James Mason was the first choice of Kubrick and producer Harris for the role of Humbert Humbert, but he initially declined due to a Broadway engagement while recommending his daughter, Portland, for the role of Lolita.[14] Laurence Olivier, who co-starred in Kubrick's Spartacus, was offered the part but turned it down, apparently on the advice of his agents who also represented Kubrick.[citation needed]

Kubrick then considered Peter Ustinov, who won an Oscar for Spartacus, but decided against him. Harris suggested David Niven, who accepted the part but withdrew for fear that the sponsors of his TV show, Four Star Playhouse (1952), would object to the subject matter. Noël Coward and Rex Harrison were also considered.[15]

Mason got the part of Humbert Humbert when he withdrew from the play.[citation needed]

The role of Clare Quilty was greatly expanded from that in the novel and Kubrick allowed Sellers to adopt a variety of disguises throughout the film. Early on in the film, Quilty appears as himself: a conceited, avant-garde playwright with a superior manner. Later he is an inquisitive policeman on the porch of the hotel, where Humbert and Lolita are staying. Next he is the intrusive Beardsley High School psychologist, Doctor Zempf. He persuades Humbert to give Lolita more freedom in her after-school activities.[16] He is seen as a photographer backstage at Lolita's play. Later in the film, he is an anonymous phone caller conducting a survey.

Jill Haworth was asked to take the role of Lolita but she was under contract to Otto Preminger and he said "no".[17] Hayley Mills was offered the role but her parents refused permission for her to do it.[18] Joey Heatherton, Sandra Dee, and Tuesday Weld also were potential candidates for the role.[citation needed]

Although Vladimir Nabokov originally thought that Sue Lyon was the right selection to play Lolita, years later, Nabokov said that the ideal Lolita would have been Catherine Demongeot, a young French actress who had played the child Zazie in Louis Malle's Zazie in the Metro (1960). Demongeot was four years younger than Lyon.[19]

Lyon's age[edit]

Producer James Harris explained that 14 year-old Sue Lyon, who looked older than her age, was cast because "we knew we must make [Lolita] a sex object [...] where everyone in the audience could understand why everyone would want to jump on her."[20] He also said, in a 2015 Film Comment interview, "We made sure when we cast her that she was a definite sex object, not something that could be interpreted as being perverted."[21]

Harris said that he and Kubrick, through casting, changed Nabokov's book as "we wanted it to come off as a love story and to feel very sympathetic with Humbert."[22]


Lolita kisses Humbert goodnight as he plays chess with her mother. His line in the scene is "I take your Queen." Chess, a recurring motif in Nabokov's novels, was also a favorite pastime of director Stanley Kubrick.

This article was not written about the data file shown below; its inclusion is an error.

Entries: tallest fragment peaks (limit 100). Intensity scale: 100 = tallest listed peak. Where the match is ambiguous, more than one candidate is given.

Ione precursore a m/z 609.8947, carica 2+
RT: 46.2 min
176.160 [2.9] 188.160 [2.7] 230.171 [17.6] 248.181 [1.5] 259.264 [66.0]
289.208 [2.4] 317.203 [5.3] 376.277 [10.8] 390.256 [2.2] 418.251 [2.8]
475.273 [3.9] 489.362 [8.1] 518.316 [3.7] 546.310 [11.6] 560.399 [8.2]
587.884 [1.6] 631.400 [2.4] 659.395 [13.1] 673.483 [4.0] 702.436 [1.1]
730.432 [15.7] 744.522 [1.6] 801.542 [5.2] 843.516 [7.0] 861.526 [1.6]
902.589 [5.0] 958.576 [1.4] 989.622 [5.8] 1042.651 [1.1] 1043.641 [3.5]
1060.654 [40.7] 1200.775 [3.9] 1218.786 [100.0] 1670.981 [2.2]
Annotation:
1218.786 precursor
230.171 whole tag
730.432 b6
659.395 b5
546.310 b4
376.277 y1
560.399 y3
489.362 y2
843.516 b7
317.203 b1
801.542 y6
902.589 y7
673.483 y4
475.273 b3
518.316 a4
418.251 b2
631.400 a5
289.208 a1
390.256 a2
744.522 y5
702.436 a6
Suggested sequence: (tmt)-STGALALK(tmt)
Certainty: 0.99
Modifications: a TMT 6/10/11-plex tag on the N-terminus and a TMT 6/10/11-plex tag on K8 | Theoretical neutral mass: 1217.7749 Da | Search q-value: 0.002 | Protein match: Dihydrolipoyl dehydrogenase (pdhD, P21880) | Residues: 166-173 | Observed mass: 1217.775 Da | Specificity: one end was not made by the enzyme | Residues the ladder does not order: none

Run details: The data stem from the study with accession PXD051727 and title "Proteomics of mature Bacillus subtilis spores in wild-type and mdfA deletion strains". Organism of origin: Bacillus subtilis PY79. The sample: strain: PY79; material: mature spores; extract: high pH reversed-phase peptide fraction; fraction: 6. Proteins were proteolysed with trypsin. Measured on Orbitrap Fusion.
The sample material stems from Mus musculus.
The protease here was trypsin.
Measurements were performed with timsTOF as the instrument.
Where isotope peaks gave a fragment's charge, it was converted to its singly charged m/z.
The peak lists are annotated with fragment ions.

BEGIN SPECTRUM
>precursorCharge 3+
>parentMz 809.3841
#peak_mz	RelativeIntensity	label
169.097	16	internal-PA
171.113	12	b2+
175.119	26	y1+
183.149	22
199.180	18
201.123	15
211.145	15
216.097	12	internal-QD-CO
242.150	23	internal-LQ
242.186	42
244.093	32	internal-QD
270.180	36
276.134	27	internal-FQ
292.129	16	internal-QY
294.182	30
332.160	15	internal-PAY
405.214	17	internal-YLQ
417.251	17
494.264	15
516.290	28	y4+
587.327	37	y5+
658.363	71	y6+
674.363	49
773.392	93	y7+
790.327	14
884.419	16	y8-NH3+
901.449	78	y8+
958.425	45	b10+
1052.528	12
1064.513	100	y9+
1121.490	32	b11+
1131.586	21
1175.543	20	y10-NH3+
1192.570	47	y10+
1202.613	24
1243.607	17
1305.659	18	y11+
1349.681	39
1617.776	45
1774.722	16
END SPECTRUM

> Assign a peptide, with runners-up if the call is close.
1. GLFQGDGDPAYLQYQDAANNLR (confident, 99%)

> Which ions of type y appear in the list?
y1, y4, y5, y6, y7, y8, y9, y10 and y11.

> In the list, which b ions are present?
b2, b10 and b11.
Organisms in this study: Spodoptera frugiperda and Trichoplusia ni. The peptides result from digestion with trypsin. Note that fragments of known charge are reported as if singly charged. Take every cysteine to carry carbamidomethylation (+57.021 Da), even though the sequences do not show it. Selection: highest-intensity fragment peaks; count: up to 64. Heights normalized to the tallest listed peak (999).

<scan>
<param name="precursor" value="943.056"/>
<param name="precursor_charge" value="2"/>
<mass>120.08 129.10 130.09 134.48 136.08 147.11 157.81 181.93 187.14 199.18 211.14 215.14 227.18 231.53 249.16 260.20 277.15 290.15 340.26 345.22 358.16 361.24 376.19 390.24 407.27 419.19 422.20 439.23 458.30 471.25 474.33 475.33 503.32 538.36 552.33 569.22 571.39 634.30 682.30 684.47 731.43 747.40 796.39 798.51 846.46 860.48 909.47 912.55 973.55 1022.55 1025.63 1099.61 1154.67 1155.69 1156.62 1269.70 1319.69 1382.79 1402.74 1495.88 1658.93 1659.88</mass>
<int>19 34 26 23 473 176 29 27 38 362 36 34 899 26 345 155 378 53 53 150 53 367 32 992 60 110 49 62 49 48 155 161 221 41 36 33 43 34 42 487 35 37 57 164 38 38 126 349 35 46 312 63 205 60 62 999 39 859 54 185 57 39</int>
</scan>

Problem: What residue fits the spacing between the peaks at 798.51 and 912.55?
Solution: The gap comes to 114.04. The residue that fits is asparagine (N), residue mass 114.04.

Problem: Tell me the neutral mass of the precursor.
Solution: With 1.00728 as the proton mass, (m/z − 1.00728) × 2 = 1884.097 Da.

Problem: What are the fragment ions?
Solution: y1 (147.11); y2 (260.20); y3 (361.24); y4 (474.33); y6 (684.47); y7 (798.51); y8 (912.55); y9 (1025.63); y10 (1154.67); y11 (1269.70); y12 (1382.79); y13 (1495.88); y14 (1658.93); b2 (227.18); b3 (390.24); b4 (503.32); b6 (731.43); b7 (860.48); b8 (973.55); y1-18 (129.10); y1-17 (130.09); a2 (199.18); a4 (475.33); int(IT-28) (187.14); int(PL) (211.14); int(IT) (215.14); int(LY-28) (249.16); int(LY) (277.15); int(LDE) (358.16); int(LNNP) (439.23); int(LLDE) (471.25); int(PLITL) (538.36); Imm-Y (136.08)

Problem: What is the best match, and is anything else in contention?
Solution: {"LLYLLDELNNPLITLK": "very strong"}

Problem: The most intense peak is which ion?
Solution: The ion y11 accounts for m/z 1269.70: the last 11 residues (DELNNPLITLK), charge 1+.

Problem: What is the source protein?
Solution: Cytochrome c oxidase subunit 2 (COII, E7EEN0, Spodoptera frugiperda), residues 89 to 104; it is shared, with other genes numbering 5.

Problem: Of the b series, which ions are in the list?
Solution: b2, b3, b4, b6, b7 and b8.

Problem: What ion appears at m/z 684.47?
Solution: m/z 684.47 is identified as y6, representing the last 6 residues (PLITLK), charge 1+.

At the time the film was released, the ratings system was not in effect and the Hays Code, dating back to the 1930s, governed movie production. The censorship of the time inhibited Kubrick's direction; Kubrick later commented that, "because of all the pressure over the Production Code and the Catholic Legion of Decency at the time, I believe I didn't sufficiently dramatize the erotic aspect of Humbert's relationship with Lolita. If I could do the film over again, I would have stressed the erotic component of their relationship with the same weight Nabokov did."[12] Kubrick hinted at the nature of their relationship indirectly, through double entendre and visual cues such as Humbert painting Lolita's toes. In a 1972 Newsweek interview (after the ratings system had been introduced in late 1968), Kubrick said that he "probably wouldn't have made the film" had he realized in advance how difficult the censorship problems would be.[23]

The film is deliberately vague over Lolita's age. Kubrick commented, "I think that some people had the mental picture of a nine-year-old, but Lolita was twelve and a half in the book; Sue Lyon was thirteen." Actually, Lyon was 14 by the time filming started and 15 when it finished.[24] Although passed without cuts, Lolita was rated "X" by the British Board of Film Censors when released in 1962, meaning no one under 16 years of age was permitted to watch.[25]

Voice-over narration[edit]

Humbert uses the term "nymphet" to describe Lolita, which he explains and uses in the novel; it appears twice in the movie and its meaning is left undefined.[26] In a voice-over on the morning after the Ramsdale High School dance, Humbert confides in his diary, "What drives me insane is the twofold nature of this nymphet, of every nymphet perhaps, this mixture in my Lolita of tender, dreamy childishness and a kind of eerie vulgarity. I know it is madness to keep this journal, but it gives me a strange thrill to do so. And only a loving wife could decipher my microscopic script."

Screenplay adaptation[edit]